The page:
Atop the bottom slice of the sandwich (that would be the one slathered in apple butter), place slices of apple until the bread is evenly covered.
Next, it’s time to bring the bacon back to this party – lay a couple of slices on that apple goodness.
Apple butter, apples and applewood bacon. Yes, we’re about maxed out on the apple quotient here, so we’ll move on. To brie. Not a bad place to move on to. You may need to pull and spread the brie a bit with your hands to get relatively even coverage. Remember, it won’t melt much.
It really depends on how your cheese slices came out. If they squished up a bit, you may need to spread them back out.
At this point, it’s time for butter. Oh, and while you’re at it, get that panini grill heated up. You’re going to want it to be fully heated when you place these on the grilling surface.
Right, the butter. If you have softened butter – well, good for you, because this next part will be easy. If you don’t…well, hopefully you’re not following this in realtime the first time through, because you really ought to soften up some butter. Makes the spreading easier. Who knew? (turns out, pretty much everyone knew…except me, apparently…well, actually I knew, but forgot…does that count?) Spread a bit of butter on each side of the completed sandwich.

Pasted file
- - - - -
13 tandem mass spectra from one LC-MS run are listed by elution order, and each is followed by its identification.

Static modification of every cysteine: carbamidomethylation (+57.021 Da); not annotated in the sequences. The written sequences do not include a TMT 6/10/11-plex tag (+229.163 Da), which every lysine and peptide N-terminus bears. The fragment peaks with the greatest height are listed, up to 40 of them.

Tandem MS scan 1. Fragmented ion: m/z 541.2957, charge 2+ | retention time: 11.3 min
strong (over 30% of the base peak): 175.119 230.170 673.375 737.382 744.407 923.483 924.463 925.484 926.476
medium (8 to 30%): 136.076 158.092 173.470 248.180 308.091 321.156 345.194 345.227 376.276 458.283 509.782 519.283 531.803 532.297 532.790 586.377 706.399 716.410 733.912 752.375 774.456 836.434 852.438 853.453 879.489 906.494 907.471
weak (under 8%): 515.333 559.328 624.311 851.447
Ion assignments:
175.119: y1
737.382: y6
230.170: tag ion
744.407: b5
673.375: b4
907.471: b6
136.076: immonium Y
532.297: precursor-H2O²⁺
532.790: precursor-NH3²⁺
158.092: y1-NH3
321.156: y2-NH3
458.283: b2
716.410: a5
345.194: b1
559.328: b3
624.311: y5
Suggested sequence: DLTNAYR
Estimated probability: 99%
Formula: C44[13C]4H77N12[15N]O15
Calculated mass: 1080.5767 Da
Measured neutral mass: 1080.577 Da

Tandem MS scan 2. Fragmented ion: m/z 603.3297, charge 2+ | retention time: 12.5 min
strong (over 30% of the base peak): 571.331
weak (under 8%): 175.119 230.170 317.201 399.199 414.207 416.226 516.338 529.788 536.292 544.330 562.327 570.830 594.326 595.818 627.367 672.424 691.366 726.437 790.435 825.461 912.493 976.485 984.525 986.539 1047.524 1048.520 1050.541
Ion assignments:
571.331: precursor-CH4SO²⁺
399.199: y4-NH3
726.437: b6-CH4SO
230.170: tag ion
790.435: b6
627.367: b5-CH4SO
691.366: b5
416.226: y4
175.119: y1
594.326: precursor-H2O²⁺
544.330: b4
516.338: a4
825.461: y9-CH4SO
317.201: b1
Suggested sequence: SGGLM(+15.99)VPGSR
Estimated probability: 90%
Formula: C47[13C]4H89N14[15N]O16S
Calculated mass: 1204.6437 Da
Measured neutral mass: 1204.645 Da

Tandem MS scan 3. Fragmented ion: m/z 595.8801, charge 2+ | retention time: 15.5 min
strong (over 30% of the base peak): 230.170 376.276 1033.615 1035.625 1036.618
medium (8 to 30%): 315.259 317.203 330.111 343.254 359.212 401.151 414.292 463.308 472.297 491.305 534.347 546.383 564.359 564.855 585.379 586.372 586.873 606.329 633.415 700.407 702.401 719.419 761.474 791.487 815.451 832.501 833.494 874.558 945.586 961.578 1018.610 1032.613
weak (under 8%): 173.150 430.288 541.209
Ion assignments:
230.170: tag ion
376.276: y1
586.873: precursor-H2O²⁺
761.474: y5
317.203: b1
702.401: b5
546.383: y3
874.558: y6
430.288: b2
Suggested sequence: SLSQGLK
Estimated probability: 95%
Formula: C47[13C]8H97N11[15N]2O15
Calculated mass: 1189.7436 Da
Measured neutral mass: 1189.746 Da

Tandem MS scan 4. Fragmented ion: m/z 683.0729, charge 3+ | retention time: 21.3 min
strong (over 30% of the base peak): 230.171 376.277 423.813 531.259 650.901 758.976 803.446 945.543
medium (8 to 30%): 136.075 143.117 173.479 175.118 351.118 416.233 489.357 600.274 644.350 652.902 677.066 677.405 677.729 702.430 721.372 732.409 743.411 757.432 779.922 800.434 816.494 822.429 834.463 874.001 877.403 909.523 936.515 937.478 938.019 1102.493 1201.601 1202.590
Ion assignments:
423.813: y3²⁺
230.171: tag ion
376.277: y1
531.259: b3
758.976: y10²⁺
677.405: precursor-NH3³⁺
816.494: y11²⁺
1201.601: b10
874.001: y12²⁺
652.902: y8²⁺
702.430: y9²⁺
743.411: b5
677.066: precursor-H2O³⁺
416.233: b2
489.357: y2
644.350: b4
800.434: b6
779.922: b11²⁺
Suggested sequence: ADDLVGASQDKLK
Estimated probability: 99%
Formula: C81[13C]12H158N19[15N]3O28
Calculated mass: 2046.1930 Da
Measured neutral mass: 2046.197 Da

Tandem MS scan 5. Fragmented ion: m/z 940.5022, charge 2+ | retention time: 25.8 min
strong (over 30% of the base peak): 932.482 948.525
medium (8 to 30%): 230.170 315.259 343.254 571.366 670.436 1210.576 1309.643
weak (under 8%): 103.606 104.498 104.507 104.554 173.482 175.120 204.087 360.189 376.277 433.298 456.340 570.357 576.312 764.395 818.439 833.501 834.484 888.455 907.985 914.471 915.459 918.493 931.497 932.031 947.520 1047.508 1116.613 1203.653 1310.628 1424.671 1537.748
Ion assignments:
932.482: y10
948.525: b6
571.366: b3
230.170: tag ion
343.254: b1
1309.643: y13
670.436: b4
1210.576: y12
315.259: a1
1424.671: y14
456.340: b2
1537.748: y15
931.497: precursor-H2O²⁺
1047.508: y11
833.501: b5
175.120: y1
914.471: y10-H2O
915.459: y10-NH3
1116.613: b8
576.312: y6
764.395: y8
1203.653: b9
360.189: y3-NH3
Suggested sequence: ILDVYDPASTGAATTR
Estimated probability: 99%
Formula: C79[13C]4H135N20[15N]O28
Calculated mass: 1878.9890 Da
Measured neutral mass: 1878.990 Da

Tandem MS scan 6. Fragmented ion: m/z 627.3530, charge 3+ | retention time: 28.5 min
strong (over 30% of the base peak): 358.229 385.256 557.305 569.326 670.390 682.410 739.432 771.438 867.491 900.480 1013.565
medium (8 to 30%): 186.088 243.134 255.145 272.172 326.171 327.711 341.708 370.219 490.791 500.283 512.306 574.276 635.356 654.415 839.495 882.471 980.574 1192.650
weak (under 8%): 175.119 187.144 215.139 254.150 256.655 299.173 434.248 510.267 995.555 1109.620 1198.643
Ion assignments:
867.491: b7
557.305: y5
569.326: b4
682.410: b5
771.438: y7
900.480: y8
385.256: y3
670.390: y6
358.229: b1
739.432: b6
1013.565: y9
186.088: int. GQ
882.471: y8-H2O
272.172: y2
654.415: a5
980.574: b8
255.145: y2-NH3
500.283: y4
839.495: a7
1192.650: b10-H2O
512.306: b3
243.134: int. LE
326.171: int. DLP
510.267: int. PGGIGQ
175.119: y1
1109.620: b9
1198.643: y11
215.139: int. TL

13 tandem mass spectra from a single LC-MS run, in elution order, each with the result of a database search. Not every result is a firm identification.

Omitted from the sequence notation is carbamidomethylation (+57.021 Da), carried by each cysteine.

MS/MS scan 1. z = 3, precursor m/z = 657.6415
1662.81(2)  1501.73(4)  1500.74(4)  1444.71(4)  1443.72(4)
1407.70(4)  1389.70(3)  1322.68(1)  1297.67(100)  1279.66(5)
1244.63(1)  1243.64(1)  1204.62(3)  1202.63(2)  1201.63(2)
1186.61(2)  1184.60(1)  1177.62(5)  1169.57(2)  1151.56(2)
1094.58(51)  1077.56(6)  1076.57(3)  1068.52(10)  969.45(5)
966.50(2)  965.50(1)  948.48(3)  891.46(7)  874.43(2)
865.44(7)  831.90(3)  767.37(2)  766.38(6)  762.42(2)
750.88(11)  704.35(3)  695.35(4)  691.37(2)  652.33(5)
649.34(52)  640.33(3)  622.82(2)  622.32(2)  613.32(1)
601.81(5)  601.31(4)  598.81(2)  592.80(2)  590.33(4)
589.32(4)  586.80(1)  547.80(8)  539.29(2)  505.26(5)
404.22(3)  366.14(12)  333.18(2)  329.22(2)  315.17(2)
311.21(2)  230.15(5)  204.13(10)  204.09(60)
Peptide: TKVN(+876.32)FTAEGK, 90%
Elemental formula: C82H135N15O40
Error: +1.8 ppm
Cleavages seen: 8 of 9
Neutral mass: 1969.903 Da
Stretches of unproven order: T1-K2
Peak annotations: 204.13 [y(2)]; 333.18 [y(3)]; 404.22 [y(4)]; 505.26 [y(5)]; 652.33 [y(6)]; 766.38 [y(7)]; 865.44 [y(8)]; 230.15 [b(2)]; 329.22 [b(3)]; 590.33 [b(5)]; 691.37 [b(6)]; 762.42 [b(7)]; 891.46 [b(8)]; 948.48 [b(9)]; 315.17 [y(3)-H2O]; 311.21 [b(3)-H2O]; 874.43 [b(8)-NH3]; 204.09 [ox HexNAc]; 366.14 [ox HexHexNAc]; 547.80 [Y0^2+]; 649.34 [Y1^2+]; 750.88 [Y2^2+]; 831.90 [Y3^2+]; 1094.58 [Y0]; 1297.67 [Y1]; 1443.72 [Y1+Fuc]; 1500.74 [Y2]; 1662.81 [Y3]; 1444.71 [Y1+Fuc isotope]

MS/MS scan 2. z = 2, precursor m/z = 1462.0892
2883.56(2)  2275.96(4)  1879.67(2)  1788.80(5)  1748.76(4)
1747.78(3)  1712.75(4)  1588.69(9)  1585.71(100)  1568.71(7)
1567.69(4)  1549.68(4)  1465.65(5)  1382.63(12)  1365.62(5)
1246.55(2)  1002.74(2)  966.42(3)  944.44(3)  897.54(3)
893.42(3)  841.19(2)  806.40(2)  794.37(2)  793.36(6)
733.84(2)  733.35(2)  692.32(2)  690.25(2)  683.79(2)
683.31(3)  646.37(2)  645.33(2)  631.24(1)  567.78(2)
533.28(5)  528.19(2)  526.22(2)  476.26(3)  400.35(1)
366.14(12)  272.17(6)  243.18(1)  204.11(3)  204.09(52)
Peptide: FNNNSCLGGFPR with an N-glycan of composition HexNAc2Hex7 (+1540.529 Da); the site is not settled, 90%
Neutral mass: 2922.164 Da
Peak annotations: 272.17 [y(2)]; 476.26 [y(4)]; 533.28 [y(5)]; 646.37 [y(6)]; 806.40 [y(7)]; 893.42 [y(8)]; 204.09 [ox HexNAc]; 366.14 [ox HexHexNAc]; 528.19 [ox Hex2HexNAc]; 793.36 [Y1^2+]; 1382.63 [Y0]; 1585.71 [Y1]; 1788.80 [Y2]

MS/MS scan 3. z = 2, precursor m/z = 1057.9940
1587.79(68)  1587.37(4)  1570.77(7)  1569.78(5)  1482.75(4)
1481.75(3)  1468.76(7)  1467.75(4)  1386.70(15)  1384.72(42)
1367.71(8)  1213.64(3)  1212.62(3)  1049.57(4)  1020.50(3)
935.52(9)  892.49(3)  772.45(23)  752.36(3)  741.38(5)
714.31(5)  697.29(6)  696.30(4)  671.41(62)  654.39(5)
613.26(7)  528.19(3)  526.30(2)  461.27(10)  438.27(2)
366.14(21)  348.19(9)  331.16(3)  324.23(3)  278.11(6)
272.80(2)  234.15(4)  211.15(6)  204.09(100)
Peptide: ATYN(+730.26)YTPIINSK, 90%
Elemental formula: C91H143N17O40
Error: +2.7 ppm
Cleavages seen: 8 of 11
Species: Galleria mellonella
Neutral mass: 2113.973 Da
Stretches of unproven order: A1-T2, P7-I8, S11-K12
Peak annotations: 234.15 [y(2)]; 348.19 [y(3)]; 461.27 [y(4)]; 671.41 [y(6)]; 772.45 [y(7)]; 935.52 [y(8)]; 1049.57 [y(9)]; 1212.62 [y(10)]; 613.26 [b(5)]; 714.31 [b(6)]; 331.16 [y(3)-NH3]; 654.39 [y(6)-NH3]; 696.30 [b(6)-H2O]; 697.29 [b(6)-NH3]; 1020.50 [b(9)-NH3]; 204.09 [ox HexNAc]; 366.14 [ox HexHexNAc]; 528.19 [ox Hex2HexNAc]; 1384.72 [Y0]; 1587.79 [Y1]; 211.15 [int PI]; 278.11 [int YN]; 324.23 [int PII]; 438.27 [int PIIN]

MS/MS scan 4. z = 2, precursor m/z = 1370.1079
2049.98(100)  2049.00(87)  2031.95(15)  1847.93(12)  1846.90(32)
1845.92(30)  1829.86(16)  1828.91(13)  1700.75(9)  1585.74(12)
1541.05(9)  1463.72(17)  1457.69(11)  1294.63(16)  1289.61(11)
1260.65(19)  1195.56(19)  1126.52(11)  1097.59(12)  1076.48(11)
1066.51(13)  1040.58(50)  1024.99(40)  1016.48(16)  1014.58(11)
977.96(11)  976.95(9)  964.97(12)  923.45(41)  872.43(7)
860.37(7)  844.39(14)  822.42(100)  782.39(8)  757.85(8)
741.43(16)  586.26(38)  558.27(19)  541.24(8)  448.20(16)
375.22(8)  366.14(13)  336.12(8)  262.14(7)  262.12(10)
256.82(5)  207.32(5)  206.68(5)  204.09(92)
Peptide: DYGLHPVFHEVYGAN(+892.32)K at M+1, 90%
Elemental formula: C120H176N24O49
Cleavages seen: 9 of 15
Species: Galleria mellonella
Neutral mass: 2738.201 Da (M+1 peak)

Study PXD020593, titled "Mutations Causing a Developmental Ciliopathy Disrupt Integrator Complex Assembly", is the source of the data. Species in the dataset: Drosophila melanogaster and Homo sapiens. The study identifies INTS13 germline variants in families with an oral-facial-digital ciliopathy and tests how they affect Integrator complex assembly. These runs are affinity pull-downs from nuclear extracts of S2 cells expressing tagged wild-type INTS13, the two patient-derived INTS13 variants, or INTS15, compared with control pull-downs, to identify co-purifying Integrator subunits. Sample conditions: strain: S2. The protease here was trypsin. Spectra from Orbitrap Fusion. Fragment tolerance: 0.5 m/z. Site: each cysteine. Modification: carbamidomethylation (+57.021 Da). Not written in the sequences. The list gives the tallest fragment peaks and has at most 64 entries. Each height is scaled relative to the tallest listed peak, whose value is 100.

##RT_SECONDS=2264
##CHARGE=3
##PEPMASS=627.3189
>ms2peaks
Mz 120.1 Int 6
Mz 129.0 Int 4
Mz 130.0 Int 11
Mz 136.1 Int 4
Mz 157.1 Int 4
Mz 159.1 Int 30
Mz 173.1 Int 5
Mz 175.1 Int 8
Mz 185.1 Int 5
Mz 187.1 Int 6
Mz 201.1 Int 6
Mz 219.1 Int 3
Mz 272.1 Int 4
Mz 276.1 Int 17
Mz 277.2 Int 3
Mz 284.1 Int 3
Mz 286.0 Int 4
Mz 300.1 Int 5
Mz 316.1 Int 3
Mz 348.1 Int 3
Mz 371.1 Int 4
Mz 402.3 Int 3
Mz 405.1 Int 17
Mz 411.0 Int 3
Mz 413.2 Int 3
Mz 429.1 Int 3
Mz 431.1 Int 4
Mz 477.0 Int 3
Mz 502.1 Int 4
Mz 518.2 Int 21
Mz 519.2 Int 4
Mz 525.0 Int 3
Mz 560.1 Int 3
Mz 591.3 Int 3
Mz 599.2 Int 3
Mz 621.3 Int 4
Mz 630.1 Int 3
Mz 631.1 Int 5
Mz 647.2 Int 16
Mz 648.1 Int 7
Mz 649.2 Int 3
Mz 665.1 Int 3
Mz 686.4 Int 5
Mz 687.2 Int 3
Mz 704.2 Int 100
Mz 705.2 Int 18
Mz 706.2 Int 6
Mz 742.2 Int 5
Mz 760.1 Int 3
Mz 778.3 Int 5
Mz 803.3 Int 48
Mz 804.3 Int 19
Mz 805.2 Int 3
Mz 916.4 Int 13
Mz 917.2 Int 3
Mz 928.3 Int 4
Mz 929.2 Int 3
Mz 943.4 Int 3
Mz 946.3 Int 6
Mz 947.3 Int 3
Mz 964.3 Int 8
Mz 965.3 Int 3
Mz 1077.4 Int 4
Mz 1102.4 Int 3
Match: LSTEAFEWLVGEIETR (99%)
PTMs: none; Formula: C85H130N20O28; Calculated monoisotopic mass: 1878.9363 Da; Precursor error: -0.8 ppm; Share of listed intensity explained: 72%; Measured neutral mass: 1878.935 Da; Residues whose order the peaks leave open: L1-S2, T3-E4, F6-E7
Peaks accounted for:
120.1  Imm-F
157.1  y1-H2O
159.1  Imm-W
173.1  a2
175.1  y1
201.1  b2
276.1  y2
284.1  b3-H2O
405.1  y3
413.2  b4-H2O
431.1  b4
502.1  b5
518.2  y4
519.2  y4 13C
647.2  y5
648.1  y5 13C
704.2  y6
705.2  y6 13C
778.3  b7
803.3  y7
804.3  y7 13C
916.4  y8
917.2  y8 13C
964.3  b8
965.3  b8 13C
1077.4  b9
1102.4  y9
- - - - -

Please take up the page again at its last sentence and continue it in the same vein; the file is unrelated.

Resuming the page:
Now, prep your grill, and we’re ready to go. A small bowl of olive oil and a basting brush are my tools of choice for panini grill preparation, and this recipe is no exception. Brush a bit of olive oil on the grilled surface, and everything will go…smoothly.
A couple of minutes per side is all it takes with the grill on high heat. You don’t need to melt the brie or cook the apples, just soften them up a bit. In fact, you want the apples to retain a smidge of their signature crunch.
And then…voila! Cut in half and serve. Don’t serve with apples – can you say overkill? Wine or sparking cider is good, along with something crunchy. Chips? A small, crisp salad? Looking at these pictures, I would probably garnish with something green next time.
I hope you enjoy this panino as much as my family did. The kids are crazy about it, as are my wife and I. We’ve made it a couple of times now, and I have a feeling it will become the default excuse for picking up a wheel of brie at the grocery store…
Adapted from: Homemade by Holman